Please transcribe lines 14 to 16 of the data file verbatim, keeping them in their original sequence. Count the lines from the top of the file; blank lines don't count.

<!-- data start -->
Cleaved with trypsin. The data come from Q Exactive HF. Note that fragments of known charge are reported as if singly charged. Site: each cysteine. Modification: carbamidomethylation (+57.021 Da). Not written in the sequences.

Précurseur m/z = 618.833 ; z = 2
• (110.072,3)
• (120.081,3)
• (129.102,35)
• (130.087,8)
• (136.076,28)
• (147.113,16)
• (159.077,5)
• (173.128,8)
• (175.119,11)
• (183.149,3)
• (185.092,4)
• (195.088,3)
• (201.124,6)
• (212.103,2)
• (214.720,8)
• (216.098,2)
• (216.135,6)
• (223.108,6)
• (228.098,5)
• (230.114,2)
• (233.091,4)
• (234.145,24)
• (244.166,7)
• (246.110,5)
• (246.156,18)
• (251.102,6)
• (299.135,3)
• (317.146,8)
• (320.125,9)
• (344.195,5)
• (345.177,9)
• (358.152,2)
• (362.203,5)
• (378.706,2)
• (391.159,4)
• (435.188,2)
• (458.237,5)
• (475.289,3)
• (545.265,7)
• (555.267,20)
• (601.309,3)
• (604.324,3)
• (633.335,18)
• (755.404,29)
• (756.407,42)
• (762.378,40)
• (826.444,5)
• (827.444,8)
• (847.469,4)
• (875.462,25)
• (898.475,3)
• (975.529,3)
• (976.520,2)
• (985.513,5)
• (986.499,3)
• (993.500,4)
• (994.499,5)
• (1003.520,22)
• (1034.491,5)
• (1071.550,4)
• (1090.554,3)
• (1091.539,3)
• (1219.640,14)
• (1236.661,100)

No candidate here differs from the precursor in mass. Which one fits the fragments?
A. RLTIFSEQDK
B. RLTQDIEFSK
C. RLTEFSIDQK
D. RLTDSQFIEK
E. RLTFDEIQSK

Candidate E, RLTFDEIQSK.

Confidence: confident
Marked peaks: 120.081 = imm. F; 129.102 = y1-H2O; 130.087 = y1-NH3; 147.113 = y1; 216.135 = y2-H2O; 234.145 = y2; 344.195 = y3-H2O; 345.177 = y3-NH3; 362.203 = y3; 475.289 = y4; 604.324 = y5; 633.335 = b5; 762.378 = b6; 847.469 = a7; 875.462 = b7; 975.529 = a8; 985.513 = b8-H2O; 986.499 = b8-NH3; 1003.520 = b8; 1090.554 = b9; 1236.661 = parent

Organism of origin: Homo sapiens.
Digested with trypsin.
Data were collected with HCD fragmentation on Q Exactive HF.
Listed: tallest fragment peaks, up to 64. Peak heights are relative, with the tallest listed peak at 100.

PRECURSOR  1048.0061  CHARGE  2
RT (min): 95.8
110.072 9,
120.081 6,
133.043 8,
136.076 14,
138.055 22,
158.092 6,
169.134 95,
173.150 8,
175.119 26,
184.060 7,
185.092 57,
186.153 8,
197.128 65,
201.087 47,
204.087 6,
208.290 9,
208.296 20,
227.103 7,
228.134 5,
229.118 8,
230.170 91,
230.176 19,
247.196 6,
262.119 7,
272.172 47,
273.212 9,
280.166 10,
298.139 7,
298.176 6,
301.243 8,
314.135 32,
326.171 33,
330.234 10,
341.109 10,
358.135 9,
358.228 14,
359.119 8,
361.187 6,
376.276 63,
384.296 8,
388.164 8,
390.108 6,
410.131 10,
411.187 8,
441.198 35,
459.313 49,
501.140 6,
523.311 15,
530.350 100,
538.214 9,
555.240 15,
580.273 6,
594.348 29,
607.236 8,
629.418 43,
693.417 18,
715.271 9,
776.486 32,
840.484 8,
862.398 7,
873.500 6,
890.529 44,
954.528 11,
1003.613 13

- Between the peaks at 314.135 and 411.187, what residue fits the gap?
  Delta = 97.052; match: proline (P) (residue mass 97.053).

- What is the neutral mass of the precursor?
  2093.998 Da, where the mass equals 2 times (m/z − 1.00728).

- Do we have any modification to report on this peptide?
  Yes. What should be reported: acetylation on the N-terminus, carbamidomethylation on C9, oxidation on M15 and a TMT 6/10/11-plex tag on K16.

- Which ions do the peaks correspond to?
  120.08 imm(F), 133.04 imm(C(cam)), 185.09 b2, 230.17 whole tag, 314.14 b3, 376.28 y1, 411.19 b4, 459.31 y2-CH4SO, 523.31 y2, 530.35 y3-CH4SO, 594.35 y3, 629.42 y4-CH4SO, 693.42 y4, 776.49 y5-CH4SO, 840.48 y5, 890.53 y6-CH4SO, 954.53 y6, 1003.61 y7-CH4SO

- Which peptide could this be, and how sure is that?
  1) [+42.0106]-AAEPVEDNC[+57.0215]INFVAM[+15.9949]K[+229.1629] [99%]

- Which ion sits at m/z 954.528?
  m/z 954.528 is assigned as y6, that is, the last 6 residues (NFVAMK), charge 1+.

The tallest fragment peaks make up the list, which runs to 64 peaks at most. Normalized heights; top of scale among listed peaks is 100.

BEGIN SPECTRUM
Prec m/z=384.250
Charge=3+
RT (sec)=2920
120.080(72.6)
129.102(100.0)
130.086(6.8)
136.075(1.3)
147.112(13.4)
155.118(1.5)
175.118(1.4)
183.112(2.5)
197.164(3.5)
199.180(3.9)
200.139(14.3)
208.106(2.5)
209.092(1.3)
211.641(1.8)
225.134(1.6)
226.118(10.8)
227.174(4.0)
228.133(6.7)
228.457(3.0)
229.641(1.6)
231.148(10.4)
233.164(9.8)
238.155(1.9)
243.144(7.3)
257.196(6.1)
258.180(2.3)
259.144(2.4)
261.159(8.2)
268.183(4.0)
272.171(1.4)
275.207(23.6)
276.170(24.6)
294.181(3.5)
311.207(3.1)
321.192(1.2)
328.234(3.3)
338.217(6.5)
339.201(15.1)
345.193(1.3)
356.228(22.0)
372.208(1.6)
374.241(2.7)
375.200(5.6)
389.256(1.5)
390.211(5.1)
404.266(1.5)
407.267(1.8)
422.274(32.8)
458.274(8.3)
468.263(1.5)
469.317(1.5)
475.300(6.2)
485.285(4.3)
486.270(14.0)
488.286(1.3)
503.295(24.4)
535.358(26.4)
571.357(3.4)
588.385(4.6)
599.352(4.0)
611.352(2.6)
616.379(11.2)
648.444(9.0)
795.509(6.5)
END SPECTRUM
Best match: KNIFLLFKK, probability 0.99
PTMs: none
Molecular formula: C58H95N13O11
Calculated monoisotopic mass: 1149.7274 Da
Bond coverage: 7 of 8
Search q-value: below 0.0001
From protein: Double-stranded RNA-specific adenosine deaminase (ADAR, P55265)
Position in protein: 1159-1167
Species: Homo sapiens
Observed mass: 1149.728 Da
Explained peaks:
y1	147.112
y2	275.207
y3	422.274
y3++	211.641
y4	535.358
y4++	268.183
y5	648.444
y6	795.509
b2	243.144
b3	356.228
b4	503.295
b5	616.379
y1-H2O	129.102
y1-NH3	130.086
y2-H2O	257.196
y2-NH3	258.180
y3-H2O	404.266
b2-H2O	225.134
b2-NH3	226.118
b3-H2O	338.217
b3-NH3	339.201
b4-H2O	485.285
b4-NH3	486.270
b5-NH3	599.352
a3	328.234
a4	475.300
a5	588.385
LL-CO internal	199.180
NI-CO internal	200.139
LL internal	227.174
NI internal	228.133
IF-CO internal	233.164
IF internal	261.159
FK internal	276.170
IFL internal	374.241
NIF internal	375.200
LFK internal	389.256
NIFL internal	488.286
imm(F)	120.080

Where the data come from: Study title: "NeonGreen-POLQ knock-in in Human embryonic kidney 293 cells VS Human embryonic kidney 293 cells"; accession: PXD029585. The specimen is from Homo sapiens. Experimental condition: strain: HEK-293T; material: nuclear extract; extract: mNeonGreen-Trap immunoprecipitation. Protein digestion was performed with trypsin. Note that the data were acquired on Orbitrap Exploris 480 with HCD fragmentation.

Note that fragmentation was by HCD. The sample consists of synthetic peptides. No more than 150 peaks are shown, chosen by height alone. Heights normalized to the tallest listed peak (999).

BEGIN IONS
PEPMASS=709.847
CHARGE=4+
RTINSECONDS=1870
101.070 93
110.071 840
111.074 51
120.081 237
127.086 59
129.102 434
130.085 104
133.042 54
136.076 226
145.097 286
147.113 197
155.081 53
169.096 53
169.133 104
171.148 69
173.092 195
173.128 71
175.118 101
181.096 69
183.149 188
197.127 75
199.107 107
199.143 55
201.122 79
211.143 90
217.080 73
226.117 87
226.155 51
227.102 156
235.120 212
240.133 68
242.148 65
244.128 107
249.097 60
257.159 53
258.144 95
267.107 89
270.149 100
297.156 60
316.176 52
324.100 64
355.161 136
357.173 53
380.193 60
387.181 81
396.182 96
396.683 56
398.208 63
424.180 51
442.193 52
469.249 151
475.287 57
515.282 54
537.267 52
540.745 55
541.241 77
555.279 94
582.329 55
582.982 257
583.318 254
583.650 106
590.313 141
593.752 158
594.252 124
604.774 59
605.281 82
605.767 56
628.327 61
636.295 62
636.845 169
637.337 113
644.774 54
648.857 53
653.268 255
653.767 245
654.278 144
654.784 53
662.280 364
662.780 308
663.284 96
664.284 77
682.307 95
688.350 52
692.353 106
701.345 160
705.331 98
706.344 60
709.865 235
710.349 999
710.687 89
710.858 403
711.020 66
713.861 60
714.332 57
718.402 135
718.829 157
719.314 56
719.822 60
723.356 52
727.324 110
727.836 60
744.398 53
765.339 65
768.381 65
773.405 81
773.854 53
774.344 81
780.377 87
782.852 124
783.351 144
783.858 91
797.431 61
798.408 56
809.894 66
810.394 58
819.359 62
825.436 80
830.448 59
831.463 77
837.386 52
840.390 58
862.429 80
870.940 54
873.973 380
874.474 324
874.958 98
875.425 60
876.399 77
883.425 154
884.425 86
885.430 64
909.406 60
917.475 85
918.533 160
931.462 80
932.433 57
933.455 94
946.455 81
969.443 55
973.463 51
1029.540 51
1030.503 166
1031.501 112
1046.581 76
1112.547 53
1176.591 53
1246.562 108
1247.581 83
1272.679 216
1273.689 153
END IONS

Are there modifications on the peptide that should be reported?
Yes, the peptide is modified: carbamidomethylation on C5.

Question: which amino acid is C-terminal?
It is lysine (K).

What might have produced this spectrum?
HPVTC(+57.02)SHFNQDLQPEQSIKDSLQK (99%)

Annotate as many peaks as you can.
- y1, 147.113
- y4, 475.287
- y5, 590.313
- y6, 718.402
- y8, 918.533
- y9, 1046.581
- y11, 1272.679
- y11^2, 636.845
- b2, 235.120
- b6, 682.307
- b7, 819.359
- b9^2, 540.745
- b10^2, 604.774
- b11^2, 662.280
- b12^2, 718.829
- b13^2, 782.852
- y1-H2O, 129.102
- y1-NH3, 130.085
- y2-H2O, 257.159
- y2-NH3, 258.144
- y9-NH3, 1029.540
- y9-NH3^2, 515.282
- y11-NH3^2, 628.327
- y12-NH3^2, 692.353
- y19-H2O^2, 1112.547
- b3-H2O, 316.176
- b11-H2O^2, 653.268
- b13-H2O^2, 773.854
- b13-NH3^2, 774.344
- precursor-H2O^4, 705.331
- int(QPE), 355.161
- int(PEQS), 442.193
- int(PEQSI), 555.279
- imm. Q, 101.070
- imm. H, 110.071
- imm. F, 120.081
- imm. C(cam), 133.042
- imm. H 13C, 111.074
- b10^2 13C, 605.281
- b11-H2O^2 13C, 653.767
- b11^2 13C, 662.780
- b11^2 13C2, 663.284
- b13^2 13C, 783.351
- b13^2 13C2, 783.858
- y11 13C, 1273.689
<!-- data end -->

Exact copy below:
• (195.088,3)
• (201.124,6)
• (212.103,2)